August 19, 2022

The Queens County Citizen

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Millions of cheese byproducts are thrown away

Millions of cheese byproducts are thrown away

After two million liters of milk were thrown away last month, a strike by 250 workers at the Agropur plant in Granby wasted millions of dollars in cheese by-products.

After the strike began on June 29 at the Agropur plant in Granby, producers were forced to throw away more than two million liters of milk.

They have since been able to sell their milk to other factories in Ontario and Quebec, but they still lose some of the cheese by-products that some of these factories cannot process.

“We don’t throw it into the environment, it’s biomethanized. These are losing revenue to producers. We’re talking about millions of dollars,” laments Daniel Goebel, president of the Produces de Light du Québec (PLQ).

Francis Hallin

“We are forced to buy by-products from some factories like buttermilk,” explained Mr. Goebel, who wrote yesterday to Agropur’s president and the factory’s union president.

For Daniel Chaput, union president at the Granby plant, the ball is in Agropur’s camp, which touts work-family balance.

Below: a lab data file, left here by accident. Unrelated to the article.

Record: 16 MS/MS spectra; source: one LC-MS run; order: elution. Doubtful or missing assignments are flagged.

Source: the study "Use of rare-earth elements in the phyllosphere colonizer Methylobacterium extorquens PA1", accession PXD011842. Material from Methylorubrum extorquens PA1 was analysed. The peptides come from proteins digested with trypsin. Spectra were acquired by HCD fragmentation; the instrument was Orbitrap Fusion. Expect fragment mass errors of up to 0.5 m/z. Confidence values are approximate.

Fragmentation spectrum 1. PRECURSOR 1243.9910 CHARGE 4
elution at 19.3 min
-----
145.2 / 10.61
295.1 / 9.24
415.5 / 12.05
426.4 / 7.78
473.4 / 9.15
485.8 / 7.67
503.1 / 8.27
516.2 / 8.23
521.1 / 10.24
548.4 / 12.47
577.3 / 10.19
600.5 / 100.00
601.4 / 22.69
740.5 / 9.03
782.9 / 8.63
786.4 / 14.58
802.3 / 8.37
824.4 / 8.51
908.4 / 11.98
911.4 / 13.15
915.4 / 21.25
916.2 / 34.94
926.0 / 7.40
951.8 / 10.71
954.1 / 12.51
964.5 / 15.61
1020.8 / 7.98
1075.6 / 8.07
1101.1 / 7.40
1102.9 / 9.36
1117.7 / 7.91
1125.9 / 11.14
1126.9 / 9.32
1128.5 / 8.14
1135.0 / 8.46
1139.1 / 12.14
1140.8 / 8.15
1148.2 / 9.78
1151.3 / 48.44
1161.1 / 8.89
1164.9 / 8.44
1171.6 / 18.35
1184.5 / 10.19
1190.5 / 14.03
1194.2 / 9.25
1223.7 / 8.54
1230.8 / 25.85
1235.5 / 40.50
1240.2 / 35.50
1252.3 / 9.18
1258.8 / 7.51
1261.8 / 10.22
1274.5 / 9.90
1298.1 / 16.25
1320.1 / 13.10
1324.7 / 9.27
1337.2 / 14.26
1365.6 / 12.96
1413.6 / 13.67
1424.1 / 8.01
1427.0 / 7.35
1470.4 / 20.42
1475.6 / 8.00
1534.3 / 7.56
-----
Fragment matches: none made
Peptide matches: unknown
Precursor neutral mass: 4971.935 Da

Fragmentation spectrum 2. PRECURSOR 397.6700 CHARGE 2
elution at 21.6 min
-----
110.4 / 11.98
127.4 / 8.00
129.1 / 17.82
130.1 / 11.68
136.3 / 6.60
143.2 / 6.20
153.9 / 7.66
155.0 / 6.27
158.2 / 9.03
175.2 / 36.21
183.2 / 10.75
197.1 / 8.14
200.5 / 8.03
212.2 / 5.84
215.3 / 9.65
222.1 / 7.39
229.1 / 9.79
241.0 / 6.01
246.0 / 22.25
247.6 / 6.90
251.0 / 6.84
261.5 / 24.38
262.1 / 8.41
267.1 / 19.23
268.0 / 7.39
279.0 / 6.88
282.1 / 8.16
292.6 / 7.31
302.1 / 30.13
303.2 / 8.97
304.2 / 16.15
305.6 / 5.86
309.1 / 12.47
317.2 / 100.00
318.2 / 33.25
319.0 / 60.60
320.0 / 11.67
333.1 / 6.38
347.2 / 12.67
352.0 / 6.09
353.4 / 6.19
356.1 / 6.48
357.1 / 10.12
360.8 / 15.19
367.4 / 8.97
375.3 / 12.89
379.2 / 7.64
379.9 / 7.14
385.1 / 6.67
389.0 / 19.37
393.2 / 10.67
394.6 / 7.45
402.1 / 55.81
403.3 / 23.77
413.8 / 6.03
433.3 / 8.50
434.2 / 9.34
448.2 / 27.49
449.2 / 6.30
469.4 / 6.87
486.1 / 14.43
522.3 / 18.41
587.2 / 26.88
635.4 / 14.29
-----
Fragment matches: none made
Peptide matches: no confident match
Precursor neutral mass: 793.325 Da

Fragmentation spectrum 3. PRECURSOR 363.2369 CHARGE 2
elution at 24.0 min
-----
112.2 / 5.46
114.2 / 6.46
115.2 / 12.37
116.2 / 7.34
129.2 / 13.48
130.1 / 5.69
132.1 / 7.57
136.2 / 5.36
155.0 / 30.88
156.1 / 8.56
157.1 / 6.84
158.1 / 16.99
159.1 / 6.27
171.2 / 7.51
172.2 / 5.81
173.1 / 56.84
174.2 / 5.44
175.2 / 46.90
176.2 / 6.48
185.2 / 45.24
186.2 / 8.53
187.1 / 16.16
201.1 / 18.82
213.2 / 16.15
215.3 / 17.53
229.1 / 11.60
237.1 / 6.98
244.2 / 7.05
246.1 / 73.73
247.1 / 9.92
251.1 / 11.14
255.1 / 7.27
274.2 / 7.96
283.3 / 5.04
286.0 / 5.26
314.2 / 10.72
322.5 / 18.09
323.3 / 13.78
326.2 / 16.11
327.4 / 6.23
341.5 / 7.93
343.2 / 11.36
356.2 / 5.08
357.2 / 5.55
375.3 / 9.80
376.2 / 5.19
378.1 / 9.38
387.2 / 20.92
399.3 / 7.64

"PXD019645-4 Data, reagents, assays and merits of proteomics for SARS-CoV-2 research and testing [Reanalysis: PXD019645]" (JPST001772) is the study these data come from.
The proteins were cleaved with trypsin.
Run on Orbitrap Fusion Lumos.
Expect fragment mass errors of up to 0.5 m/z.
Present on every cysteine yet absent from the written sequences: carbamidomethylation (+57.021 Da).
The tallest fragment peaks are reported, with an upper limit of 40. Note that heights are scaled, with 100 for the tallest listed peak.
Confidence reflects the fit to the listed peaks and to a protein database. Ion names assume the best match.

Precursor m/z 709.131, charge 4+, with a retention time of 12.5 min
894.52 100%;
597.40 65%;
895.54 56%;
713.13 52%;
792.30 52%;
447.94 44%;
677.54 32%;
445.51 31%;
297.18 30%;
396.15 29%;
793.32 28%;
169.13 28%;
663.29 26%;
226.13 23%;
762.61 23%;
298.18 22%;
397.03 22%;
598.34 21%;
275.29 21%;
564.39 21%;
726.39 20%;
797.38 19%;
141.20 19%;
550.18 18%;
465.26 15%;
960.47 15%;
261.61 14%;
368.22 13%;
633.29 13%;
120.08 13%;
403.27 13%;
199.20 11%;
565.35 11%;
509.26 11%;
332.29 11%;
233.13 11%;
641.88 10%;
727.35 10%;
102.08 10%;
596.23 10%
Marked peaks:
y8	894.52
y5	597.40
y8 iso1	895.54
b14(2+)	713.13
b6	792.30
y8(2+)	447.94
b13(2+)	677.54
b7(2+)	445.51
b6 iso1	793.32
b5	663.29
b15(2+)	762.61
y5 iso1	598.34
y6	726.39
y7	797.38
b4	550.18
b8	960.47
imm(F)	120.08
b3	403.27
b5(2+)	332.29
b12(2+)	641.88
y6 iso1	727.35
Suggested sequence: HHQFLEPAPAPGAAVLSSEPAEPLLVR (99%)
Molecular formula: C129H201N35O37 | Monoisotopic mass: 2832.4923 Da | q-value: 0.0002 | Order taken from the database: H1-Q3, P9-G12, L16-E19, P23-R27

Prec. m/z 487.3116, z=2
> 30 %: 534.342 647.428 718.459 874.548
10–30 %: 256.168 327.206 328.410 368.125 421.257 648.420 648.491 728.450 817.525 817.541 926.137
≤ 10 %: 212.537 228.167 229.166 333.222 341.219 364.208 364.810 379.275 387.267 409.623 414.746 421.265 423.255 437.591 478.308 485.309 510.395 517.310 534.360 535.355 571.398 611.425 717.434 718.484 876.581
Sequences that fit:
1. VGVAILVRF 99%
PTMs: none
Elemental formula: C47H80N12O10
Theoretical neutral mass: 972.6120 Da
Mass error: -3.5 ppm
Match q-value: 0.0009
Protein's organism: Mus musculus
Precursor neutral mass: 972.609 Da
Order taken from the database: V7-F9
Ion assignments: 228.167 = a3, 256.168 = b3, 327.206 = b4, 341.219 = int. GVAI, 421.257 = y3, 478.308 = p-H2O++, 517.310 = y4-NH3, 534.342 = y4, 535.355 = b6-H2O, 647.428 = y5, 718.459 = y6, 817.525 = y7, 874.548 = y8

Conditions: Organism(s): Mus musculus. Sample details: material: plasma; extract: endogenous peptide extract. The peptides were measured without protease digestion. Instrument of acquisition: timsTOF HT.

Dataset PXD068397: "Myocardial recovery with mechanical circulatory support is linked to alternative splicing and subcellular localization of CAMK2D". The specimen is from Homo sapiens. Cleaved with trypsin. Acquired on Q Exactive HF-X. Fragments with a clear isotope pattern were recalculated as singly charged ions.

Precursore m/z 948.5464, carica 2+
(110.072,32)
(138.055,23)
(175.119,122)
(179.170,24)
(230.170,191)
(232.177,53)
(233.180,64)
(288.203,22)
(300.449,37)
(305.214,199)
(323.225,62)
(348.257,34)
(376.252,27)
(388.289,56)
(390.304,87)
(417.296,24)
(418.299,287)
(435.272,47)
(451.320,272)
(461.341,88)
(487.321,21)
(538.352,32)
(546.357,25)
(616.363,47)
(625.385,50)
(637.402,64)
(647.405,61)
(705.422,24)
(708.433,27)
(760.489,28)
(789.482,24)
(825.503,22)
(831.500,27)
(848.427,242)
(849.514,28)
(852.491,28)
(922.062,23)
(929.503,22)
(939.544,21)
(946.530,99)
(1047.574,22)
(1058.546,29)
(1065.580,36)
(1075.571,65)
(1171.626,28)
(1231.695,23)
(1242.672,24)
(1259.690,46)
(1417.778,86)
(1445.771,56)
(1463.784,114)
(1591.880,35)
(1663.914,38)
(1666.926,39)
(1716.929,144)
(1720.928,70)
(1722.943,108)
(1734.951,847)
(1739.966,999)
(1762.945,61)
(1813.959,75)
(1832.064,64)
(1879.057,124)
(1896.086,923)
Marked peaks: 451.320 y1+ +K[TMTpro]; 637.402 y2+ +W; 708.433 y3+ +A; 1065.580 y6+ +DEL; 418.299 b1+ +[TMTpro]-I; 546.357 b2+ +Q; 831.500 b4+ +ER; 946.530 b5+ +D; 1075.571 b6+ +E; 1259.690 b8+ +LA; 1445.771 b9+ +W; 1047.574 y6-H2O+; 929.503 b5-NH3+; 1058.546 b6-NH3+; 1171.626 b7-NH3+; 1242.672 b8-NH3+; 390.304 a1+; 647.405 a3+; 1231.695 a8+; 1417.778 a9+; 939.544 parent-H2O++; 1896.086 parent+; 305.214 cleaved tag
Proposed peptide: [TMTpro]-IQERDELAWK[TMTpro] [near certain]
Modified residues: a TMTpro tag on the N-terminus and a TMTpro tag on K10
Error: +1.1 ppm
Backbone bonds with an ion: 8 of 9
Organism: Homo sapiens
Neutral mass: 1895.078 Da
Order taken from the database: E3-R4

“Employees want to forget about their families and be available 40 hours a week, 24 hours a day,” explains the man, who has worked at the factory for 42 years, pointing to the factory behind him.

When asked to mop up the food waste, Daniel Chaput said he regretted it and suggested a maintenance party.

“We took a strike vote in April. We left on June 29. The owner knows something is going to happen,” replied the cheese analyst, who wanted a quick deal on principle.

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at LogHe argued: In the face of labor shortages, Agropur must do more to avoid losing its workers, in the case of a dozen colleagues, who have already found what they need elsewhere.

“There are people who get bored,” he warned.

At Agropur, we also say we are “concerned about waste”.

“We are aware of the pressure on milk producers in this dispute. They are our members and co-owners,” asserts its VP, Corporate Communications, Myleene Duperre.

“We want a quick return to work and a continuation of negotiations to find a fair and equitable deal,” she adds.

At the Granby plant, wages ranged from $29.07 to $32.48 an hour, the co-op recalled. It is argued that this is in addition to benefits and up to six weeks of leave.